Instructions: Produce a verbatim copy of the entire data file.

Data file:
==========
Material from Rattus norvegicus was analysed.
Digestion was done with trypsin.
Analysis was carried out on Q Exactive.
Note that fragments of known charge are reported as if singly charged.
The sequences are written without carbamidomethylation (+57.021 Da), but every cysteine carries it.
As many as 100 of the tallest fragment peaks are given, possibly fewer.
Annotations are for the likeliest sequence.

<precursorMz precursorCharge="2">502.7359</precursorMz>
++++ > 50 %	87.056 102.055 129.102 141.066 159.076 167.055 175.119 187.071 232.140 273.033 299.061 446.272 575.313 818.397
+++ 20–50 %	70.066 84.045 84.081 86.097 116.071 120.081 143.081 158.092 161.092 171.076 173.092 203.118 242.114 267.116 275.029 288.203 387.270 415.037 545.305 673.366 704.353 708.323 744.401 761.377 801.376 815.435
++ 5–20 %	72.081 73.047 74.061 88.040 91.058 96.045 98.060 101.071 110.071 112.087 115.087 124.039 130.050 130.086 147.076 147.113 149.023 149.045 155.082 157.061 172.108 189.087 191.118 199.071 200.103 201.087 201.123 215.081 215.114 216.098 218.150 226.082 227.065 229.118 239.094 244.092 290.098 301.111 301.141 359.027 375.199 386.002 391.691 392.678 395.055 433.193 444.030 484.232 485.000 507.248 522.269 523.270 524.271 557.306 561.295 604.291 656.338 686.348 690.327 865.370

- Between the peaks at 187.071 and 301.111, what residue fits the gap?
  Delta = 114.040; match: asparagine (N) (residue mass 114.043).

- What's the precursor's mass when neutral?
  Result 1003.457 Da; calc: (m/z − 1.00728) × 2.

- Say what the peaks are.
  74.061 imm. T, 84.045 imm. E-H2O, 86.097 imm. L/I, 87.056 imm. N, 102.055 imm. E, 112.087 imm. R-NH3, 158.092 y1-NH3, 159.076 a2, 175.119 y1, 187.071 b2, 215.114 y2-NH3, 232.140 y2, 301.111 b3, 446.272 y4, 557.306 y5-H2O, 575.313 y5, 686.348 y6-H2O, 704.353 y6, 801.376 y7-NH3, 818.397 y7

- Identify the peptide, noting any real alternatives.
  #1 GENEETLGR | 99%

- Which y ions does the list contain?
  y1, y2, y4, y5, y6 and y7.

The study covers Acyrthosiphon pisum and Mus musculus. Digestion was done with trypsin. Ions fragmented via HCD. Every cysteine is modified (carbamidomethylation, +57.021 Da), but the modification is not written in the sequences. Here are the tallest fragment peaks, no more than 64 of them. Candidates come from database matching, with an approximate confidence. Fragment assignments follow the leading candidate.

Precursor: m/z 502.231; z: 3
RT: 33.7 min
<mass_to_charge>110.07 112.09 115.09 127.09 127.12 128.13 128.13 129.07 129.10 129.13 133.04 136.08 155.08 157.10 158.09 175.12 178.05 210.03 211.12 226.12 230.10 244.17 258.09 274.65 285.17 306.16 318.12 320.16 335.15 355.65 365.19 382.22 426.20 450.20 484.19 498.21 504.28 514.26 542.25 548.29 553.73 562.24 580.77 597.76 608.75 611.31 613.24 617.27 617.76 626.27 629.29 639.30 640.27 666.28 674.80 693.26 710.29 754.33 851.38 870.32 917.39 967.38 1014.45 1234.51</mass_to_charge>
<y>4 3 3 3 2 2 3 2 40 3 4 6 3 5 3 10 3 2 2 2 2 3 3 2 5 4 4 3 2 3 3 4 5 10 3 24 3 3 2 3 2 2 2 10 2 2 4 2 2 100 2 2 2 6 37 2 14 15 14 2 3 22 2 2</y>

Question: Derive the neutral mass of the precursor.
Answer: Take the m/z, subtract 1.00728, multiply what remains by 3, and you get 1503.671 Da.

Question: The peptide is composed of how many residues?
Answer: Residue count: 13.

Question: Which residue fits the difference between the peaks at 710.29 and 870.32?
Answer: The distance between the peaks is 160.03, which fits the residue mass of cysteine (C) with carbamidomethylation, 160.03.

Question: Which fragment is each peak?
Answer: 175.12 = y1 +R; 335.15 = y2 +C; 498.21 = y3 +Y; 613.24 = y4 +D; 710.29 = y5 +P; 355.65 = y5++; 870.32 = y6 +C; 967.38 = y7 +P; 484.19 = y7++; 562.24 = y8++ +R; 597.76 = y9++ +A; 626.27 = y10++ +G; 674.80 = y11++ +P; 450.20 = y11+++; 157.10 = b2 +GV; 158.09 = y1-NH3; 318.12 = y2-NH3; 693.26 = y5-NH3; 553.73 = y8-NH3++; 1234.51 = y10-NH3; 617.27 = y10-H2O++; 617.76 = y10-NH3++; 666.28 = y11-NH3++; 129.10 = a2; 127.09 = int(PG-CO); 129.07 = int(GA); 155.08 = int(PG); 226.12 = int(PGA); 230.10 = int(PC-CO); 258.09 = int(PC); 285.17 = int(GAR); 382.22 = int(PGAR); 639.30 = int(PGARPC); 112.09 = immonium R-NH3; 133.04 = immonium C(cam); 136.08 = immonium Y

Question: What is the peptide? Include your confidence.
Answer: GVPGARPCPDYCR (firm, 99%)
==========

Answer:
Material from Rattus norvegicus was analysed.
Digestion was done with trypsin.
Analysis was carried out on Q Exactive.
Note that fragments of known charge are reported as if singly charged.
The sequences are written without carbamidomethylation (+57.021 Da), but every cysteine carries it.
As many as 100 of the tallest fragment peaks are given, possibly fewer.
Annotations are for the likeliest sequence.

<precursorMz precursorCharge="2">502.7359</precursorMz>
++++ > 50 %	87.056 102.055 129.102 141.066 159.076 167.055 175.119 187.071 232.140 273.033 299.061 446.272 575.313 818.397
+++ 20–50 %	70.066 84.045 84.081 86.097 116.071 120.081 143.081 158.092 161.092 171.076 173.092 203.118 242.114 267.116 275.029 288.203 387.270 415.037 545.305 673.366 704.353 708.323 744.401 761.377 801.376 815.435
++ 5–20 %	72.081 73.047 74.061 88.040 91.058 96.045 98.060 101.071 110.071 112.087 115.087 124.039 130.050 130.086 147.076 147.113 149.023 149.045 155.082 157.061 172.108 189.087 191.118 199.071 200.103 201.087 201.123 215.081 215.114 216.098 218.150 226.082 227.065 229.118 239.094 244.092 290.098 301.111 301.141 359.027 375.199 386.002 391.691 392.678 395.055 433.193 444.030 484.232 485.000 507.248 522.269 523.270 524.271 557.306 561.295 604.291 656.338 686.348 690.327 865.370

- Between the peaks at 187.071 and 301.111, what residue fits the gap?
  Delta = 114.040; match: asparagine (N) (residue mass 114.043).

- What's the precursor's mass when neutral?
  Result 1003.457 Da; calc: (m/z − 1.00728) × 2.

- Say what the peaks are.
  74.061 imm. T, 84.045 imm. E-H2O, 86.097 imm. L/I, 87.056 imm. N, 102.055 imm. E, 112.087 imm. R-NH3, 158.092 y1-NH3, 159.076 a2, 175.119 y1, 187.071 b2, 215.114 y2-NH3, 232.140 y2, 301.111 b3, 446.272 y4, 557.306 y5-H2O, 575.313 y5, 686.348 y6-H2O, 704.353 y6, 801.376 y7-NH3, 818.397 y7

- Identify the peptide, noting any real alternatives.
  #1 GENEETLGR | 99%

- Which y ions does the list contain?
  y1, y2, y4, y5, y6 and y7.

The study covers Acyrthosiphon pisum and Mus musculus. Digestion was done with trypsin. Ions fragmented via HCD. Every cysteine is modified (carbamidomethylation, +57.021 Da), but the modification is not written in the sequences. Here are the tallest fragment peaks, no more than 64 of them. Candidates come from database matching, with an approximate confidence. Fragment assignments follow the leading candidate.

Precursor: m/z 502.231; z: 3
RT: 33.7 min
<mass_to_charge>110.07 112.09 115.09 127.09 127.12 128.13 128.13 129.07 129.10 129.13 133.04 136.08 155.08 157.10 158.09 175.12 178.05 210.03 211.12 226.12 230.10 244.17 258.09 274.65 285.17 306.16 318.12 320.16 335.15 355.65 365.19 382.22 426.20 450.20 484.19 498.21 504.28 514.26 542.25 548.29 553.73 562.24 580.77 597.76 608.75 611.31 613.24 617.27 617.76 626.27 629.29 639.30 640.27 666.28 674.80 693.26 710.29 754.33 851.38 870.32 917.39 967.38 1014.45 1234.51</mass_to_charge>
<y>4 3 3 3 2 2 3 2 40 3 4 6 3 5 3 10 3 2 2 2 2 3 3 2 5 4 4 3 2 3 3 4 5 10 3 24 3 3 2 3 2 2 2 10 2 2 4 2 2 100 2 2 2 6 37 2 14 15 14 2 3 22 2 2</y>

Question: Derive the neutral mass of the precursor.
Answer: Take the m/z, subtract 1.00728, multiply what remains by 3, and you get 1503.671 Da.

Question: The peptide is composed of how many residues?
Answer: Residue count: 13.

Question: Which residue fits the difference between the peaks at 710.29 and 870.32?
Answer: The distance between the peaks is 160.03, which fits the residue mass of cysteine (C) with carbamidomethylation, 160.03.

Question: Which fragment is each peak?
Answer: 175.12 = y1 +R; 335.15 = y2 +C; 498.21 = y3 +Y; 613.24 = y4 +D; 710.29 = y5 +P; 355.65 = y5++; 870.32 = y6 +C; 967.38 = y7 +P; 484.19 = y7++; 562.24 = y8++ +R; 597.76 = y9++ +A; 626.27 = y10++ +G; 674.80 = y11++ +P; 450.20 = y11+++; 157.10 = b2 +GV; 158.09 = y1-NH3; 318.12 = y2-NH3; 693.26 = y5-NH3; 553.73 = y8-NH3++; 1234.51 = y10-NH3; 617.27 = y10-H2O++; 617.76 = y10-NH3++; 666.28 = y11-NH3++; 129.10 = a2; 127.09 = int(PG-CO); 129.07 = int(GA); 155.08 = int(PG); 226.12 = int(PGA); 230.10 = int(PC-CO); 258.09 = int(PC); 285.17 = int(GAR); 382.22 = int(PGAR); 639.30 = int(PGARPC); 112.09 = immonium R-NH3; 133.04 = immonium C(cam); 136.08 = immonium Y

Question: What is the peptide? Include your confidence.
Answer: GVPGARPCPDYCR (firm, 99%)